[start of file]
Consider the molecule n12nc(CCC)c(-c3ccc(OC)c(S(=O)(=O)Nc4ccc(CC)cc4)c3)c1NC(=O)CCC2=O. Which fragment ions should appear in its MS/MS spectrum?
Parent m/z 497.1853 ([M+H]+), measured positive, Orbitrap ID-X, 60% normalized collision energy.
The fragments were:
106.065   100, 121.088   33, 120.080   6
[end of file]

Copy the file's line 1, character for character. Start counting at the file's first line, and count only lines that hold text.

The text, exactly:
Consider the molecule n12nc(CCC)c(-c3ccc(OC)c(S(=O)(=O)Nc4ccc(CC)cc4)c3)c1NC(=O)CCC2=O. Which fragment ions should appear in its MS/MS spectrum?